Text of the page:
Just what makes this Mario Kart game so deluxe?
With the Switch launch in the rearview mirror, it’s time to look ahead at the next big Nintendo game on the horizon: Mario Kart 8 Deluxe. Due out on April 28, this Switch iteration of Nintendo’s best-selling Wii U game brings with it all the base content and DLC from Mario Kart 8 as well as some new tweaks and additions. All in all, Deluxe promises to be a tremendous package for those who never played it before. As for people who played a lot of Mario Kart 8, or, I don’t know, reviewed Mario Kart 8, gave it a 7.5 out of 10, and then was told, in so few words by way too many people, to take a short walk off a long cliff, your mileage might vary. From what I saw at a recent demo at PAX East, though, I’m far more optimistic about the potential of Deluxe as a Mario Kart game and an essential multiplayer game early in the life of the Switch.
First off, one of my knocks against Mario Kart 8 was that its big new series addition was great graphics and video clips. When playing the DLC, with its inspired Zelda, F-Zero, Excitebike, and Animal Crossing tracks, I remember thinking this kind of track experimentation was an element I wish was more prevalent. The basic racing component is relatively unchanged from the Wii U game, but it includes all of the DLC right off the bat, which means you have 48 tracks to race - all filled with a ton of variety, shortcuts, and challenge. Racing has a lot of other tweaks, too. Smart steering can be toggled on and off so novice Kart players can have an easier time staying on the track (especially helpful for 200CC). Additionally, an extra level of mini-turboing was added. A few more characters are hopping into karts as well, making this a gargantuan cast. The newcomers are King Boo, Bowser Jr., Dry Bones, and a pair of Inkling kids.
But the inclusion of the DLC and some new characters is peanuts compared to the biggest addition to Deluxe: a non-terrible Battle Mode. Gone are the weird, too-large circuits of Mario Kart 8’s miserable mode. Instead, we’re back to the stylings of Mario Kart 7, with timed matches in arenas specifically designed for maximum warfare. Personally, I’m a bigger fan of the older “last one standing” rules, but timed matches have their benefits. First, you can’t win just by camping out, and second, everyone’s always playing. That second point is prudent since 12 players can compete at once here.
Battle features five different modes, most originating in past games. Balloon Battle is the tried-and-true staple, Bob-omb Blast is the nonsense bomb-throwing iteration, Coin Runners is the money-hungry Mario Kart Wii creation, and Shine Thief is all about holding that Shine Sprite for as long as possible. The new mode is Renegade Roundup, a super novel cops-and-robbers-style mode where one team is on the run and the other are Piranha Plant-wielding cops trying to catch them. It’s a frantic mode that is not as intuitive to jump into as I’d like, but once it clicked, the battles were exhilarating and fun. As a cop, you have to hunt down the other players. When they’re caught, they land in jail. Jails are all over the map, and each one has a button underneath it where the renegades can free their own. As a renegade, you need to keep moving while dodging the cops and trying to free your compatriots. If you play this with people who understand it, it might be the best battle mode Mario Kart has ever had. I just worry it might not be something people jive with quickly.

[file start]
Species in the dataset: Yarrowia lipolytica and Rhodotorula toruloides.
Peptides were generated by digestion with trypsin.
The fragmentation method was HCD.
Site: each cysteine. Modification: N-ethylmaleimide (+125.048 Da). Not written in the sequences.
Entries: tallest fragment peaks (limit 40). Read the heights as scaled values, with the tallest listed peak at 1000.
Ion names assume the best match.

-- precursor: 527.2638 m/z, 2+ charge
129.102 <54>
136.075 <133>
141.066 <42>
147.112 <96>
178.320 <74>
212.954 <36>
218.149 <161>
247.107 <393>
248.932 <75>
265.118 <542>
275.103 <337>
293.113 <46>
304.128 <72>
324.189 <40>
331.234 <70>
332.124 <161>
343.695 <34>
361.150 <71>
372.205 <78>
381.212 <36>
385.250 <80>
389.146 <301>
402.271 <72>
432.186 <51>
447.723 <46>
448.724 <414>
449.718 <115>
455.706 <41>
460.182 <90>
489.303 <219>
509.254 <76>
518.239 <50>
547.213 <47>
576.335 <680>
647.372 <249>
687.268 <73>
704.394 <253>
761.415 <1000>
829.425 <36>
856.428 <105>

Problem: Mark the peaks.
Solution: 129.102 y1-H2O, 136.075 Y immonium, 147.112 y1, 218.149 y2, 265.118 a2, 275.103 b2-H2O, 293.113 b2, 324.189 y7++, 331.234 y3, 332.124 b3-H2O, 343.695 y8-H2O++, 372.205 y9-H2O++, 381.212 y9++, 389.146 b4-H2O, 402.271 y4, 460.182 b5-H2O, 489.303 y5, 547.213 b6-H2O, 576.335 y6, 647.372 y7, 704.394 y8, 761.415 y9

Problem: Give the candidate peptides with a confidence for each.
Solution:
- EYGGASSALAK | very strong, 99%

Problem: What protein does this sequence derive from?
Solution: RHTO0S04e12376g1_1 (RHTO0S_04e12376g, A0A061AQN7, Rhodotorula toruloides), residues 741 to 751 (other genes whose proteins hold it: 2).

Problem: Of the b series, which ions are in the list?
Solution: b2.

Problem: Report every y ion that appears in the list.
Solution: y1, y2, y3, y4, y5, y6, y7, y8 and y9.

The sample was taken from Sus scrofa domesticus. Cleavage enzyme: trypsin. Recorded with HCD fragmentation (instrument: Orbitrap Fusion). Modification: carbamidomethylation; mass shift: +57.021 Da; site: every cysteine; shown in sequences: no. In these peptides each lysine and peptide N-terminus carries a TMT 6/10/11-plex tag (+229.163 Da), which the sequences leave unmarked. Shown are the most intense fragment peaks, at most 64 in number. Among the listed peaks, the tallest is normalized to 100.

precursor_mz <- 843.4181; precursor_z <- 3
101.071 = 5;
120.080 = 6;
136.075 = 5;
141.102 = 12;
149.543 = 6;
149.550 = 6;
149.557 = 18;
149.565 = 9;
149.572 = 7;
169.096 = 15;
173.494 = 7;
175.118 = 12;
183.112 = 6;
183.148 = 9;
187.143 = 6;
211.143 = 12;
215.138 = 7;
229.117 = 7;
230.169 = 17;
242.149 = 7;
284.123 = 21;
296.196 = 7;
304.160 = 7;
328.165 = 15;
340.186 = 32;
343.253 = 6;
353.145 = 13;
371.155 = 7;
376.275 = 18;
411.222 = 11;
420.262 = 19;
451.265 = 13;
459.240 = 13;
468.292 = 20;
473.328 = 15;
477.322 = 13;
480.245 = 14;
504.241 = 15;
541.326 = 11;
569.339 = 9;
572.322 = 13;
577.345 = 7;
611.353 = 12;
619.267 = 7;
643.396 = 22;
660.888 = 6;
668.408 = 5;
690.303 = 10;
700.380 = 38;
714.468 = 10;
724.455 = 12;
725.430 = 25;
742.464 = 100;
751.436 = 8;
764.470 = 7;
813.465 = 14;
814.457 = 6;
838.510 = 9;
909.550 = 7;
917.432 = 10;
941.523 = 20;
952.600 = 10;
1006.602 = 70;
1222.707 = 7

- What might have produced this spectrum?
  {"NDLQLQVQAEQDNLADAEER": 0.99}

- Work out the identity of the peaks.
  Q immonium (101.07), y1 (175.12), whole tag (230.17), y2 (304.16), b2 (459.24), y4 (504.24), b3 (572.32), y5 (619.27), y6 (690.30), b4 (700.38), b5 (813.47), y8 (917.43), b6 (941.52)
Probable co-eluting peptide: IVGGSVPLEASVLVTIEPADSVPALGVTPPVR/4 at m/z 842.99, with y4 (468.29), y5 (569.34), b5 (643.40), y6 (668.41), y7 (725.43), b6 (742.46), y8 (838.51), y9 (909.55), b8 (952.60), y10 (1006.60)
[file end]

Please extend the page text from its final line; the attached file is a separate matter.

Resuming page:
Outside of the Battle mode, Mario Kart 8 Deluxe might have another ace in the hole to make it far improved on Switch: ease of multiplayer. Through local wireless or LAN, you can have up to 12 players playing at once across anywhere from six to 12 Switch systems (up to two players can be on each system in these modes). During my demo, we played via LAN across four systems. It worked fantastically. The ease of connecting might make Mario Kart 8 Deluxe a multiplayer staple at PAX events and all sorts of other gatherings.
I didn’t hear anything more detailed about Mario Kart 8 Deluxe’s online play, but it looks like it’ll be similar to the Wii U dynamic. At launch at least, it won’t be compatible with the voice chat app (that seems to be tied to Splatoon 2, which is due out in the summer), so you’ll be reduced to just telling people you’re using tilt controls using the limited text options.
Related to tilt controls, I got a chance to use the Joy-Con Wheel accessory. I have a suspicion I might prefer to use the wheel for Joy-Con separately (as opposed to the straps that comes with the controllers and the system), as it’s easy to snap the controller in and you have comfortable, easy access to the shoulder buttons. Because of the layout of the Joy-Con, you don’t have to use motion controls with the wheel, which is nice. Pro Controllers will probably be the preference for many, but Joy-Con in the Grip or Joy-Con on their sides have everything you need to comfortably play Mario Kart. I could very much see myself using the Wheel for Mario Kart 8 Deluxe and other games, as weird as it might look playing a platformer in a controller with a steering wheel around it.
Outside of any bombshells Nintendo is planning on dropping in the next month, that’s Mario Kart 8 Deluxe in a nutshell. It might not be overflowing with new content, but the potential for being a supreme multiplayer game for the Switch is there. I’m sincerely looking forward to the April release. At the very least, I can race with Dry Bones on the Splatoon map in a rousing game of Renegade Roundup. That’s something I couldn’t do on Wii U.